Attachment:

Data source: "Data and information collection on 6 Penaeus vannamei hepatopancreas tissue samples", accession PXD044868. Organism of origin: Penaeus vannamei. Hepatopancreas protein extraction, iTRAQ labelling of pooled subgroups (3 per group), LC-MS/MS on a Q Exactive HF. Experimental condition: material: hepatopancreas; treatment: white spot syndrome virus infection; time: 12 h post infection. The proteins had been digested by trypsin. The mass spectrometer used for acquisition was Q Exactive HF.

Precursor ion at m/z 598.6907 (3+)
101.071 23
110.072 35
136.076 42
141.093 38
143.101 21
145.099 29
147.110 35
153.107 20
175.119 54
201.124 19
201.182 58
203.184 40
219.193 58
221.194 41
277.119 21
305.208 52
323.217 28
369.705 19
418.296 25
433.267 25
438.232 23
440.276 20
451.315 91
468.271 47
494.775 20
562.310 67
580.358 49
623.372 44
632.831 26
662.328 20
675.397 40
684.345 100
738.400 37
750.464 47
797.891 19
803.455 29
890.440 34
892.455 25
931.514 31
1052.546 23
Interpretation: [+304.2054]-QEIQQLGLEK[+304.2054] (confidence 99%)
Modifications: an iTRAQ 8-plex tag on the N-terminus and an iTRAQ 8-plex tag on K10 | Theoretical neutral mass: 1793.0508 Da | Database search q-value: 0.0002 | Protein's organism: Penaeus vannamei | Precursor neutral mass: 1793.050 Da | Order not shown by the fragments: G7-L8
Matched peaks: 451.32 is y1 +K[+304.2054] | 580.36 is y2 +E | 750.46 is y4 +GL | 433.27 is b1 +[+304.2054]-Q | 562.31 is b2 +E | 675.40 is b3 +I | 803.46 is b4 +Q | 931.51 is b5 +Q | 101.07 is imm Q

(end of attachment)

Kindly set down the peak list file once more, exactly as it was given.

Data source: "Data and information collection on 6 Penaeus vannamei hepatopancreas tissue samples", accession PXD044868. Organism of origin: Penaeus vannamei. Hepatopancreas protein extraction, iTRAQ labelling of pooled subgroups (3 per group), LC-MS/MS on a Q Exactive HF. Experimental condition: material: hepatopancreas; treatment: white spot syndrome virus infection; time: 12 h post infection. The proteins had been digested by trypsin. The mass spectrometer used for acquisition was Q Exactive HF.

Precursor ion at m/z 598.6907 (3+)
101.071 23
110.072 35
136.076 42
141.093 38
143.101 21
145.099 29
147.110 35
153.107 20
175.119 54
201.124 19
201.182 58
203.184 40
219.193 58
221.194 41
277.119 21
305.208 52
323.217 28
369.705 19
418.296 25
433.267 25
438.232 23
440.276 20
451.315 91
468.271 47
494.775 20
562.310 67
580.358 49
623.372 44
632.831 26
662.328 20
675.397 40
684.345 100
738.400 37
750.464 47
797.891 19
803.455 29
890.440 34
892.455 25
931.514 31
1052.546 23
Interpretation: [+304.2054]-QEIQQLGLEK[+304.2054] (confidence 99%)
Modifications: an iTRAQ 8-plex tag on the N-terminus and an iTRAQ 8-plex tag on K10 | Theoretical neutral mass: 1793.0508 Da | Database search q-value: 0.0002 | Protein's organism: Penaeus vannamei | Precursor neutral mass: 1793.050 Da | Order not shown by the fragments: G7-L8
Matched peaks: 451.32 is y1 +K[+304.2054] | 580.36 is y2 +E | 750.46 is y4 +GL | 433.27 is b1 +[+304.2054]-Q | 562.31 is b2 +E | 675.40 is b3 +I | 803.46 is b4 +Q | 931.51 is b5 +Q | 101.07 is imm Q